Home > Symptoms > Why Does My Brain Forget to Talk to My Bladder?

Why Does My Brain Forget to Talk to My Bladder?

By Wendy Bjork
November 1, 2021

I remember the first time it happened to me… and you probably remember your first time too…

Mine was at about age 25 while I was at a business conference.

We were on a break and there was a mad dash for the ladies’ room. The line was long, and I was in 911 emergency mode. But I had to wait…

By the time it was my turn, I realized I couldn’t go. “Now what,” I thought?

I had had MS for about 8 years by then, and it seemed like there was always a new surprise.

And ohhhh what a surprise this new symptom was!

I went back to my chair to wait it out and then barely made it to the bathroom in time…

But it would get way worse through the years. After having so many attacks, along with having 2 babies, my brain and bladder weren’t talking to each other like they used to. I was only in my mid-thirties, and this was my new life. Add this to my medical history, and I’m officially an old lady with bladder problems.

Apparently during one of my relapses, there was damage to the part of my spinal cord and the part of my brain that had all of the wonderful bladder and bowel control I was used to.

There are constant mixed signals being sent back and forth… hold it… no, wait, let it all out… the two of them chat throughout the day without any sort of patience.

A few years ago, I finally mustered up the courage to talk to my (male) neurologist about it. He put me on a prescription meant for men with prostate problems and told me it’s short-term and the efficacy wouldn’t last forever. PERFECT! Now I get to pick up my medicine from the pharmacy and have them try to figure out what’s wrong with my prostrate. It just doesn’t get any better than this!

And he was right. It didn’t solve my problems, and we decided to chuck it.

The fix was to start shopping for bladder control pads. I did NOT want to even be seen in that aisle because you know someone will spot you. But I would just blame my grandma, except she had a bladder of steel.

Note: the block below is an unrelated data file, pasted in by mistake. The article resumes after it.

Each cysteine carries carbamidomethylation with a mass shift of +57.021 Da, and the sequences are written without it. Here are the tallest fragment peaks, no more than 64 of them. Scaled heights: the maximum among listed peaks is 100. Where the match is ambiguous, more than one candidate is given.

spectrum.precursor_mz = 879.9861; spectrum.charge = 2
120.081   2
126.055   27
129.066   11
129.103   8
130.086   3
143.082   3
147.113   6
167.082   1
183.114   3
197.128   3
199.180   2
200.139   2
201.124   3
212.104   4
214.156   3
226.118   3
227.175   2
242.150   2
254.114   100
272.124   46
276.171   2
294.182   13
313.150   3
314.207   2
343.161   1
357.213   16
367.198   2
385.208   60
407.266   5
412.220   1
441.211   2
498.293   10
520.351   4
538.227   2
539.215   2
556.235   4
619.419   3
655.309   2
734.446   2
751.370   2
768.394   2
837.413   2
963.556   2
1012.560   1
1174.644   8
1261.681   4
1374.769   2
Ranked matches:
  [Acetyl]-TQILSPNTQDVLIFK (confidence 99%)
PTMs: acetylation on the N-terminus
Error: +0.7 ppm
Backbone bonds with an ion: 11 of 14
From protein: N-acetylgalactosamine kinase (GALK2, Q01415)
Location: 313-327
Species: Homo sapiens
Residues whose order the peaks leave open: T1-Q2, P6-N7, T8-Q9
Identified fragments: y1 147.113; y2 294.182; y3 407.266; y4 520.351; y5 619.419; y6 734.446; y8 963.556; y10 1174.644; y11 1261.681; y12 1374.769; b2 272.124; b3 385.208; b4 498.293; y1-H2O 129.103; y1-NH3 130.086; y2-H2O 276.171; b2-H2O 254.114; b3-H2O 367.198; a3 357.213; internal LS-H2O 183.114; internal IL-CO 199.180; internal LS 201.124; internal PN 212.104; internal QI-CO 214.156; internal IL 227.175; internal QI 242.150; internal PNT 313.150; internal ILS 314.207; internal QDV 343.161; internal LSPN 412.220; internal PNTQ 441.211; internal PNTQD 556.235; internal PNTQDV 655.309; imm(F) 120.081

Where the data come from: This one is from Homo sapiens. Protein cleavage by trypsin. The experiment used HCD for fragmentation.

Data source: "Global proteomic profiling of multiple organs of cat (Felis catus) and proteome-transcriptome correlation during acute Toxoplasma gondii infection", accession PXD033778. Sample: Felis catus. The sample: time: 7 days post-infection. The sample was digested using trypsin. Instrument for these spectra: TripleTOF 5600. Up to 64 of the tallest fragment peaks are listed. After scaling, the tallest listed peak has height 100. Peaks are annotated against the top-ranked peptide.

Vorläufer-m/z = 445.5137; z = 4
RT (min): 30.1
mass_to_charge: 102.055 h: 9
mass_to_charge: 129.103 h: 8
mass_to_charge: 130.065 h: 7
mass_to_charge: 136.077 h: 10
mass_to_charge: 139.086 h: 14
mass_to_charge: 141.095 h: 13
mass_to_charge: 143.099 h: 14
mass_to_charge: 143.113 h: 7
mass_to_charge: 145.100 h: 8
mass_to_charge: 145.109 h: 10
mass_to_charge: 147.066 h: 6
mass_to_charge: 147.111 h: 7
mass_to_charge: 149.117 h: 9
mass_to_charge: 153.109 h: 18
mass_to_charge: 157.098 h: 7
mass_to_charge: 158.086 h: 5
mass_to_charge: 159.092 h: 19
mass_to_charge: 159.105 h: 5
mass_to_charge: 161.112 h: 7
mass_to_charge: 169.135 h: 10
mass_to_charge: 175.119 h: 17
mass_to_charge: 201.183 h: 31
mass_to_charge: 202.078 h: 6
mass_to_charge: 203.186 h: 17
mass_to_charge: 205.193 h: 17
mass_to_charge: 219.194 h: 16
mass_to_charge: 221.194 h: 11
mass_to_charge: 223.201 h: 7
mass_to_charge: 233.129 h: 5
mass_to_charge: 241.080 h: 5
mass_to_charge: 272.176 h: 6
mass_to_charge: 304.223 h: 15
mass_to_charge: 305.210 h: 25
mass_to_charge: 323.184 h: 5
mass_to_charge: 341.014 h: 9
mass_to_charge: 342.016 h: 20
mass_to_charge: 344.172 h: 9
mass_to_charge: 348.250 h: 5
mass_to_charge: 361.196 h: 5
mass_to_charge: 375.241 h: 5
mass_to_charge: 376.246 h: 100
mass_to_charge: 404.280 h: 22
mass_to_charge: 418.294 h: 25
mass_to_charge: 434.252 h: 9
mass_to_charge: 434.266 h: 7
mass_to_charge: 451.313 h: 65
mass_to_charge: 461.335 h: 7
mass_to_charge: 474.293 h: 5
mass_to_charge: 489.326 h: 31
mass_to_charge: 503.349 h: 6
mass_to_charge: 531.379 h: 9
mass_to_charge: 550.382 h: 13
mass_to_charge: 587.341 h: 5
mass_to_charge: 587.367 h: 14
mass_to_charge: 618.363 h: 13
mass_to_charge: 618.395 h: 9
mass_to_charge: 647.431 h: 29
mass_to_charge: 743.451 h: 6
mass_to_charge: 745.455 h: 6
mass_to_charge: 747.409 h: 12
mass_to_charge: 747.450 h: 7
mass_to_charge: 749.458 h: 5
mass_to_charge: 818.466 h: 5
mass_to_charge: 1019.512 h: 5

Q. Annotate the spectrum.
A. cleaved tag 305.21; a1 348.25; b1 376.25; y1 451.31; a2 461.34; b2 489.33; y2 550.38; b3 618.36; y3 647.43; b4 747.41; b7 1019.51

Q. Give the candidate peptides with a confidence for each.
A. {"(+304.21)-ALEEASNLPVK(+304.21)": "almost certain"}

I tried a bunch of different brands, thicknesses and lengths. Who knew there was so much to research? A lot were very irritating, with whatever they used for chemicals to “help keep” your self-confidence.

I finally decided on good old Equate brand, which can be found in Walmart stores everywhere. And now with all of the stores allowing us to shop online or have store pickup, I just have them delivered… no more having to tell the check-out clerk they’re for my grandma, and I’m such a nice girl for popping in to grab them.

I know this is a problem for so many of you, and just know you are not alone on this bumpy ride.

Think of it this way: learning how to keep a straight face when you’ve had an accident will make you a professional by the time you’re old…  I know, funny, but not funny.

Just give yourself grace, thank your bladder on the days it does talk with your brain and try to know where the bathrooms are (there are apps for this!).

I’ve gone through the gamut since my first symptoms in 1985, and I’d love link arms with you on your journey; we no longer need to suffer in silence, and I am here for you!

Wendy Bjork

Wendy is an MS Warrior from northwest Wisconsin where she lives with her two teenaged sons and husband. After 35 years of dealing with the challenges of MS, she now empowers other women living with the disease to improve their mind, body, environment and relationships to help them regain control of their life. She is a #1 Amazon International Best Selling author, and you can follow her story on Facebook, Instagram and on her website at heartsofwellness.com.

Related Posts

A Black person wearing athletic clothing exercising with a weight.

Breaking the cycle of exclusion: Embracing cultural competence in physical activity research for people with MS

Cultural competence in research involves considering the culture and diversity of a population.

Several cheerleaders in uniform dancing in formation.

Still Dancing: Overcoming MS to Become an Atlanta Falcons Cheerleader

An MS diagnosis in college didn’t stop Téa from cheering for the NFL.

Silhouette of a person against the sunset.

Till MS Do Us Part

For one blogger, an MS diagnosis became a chance to rewrite their story.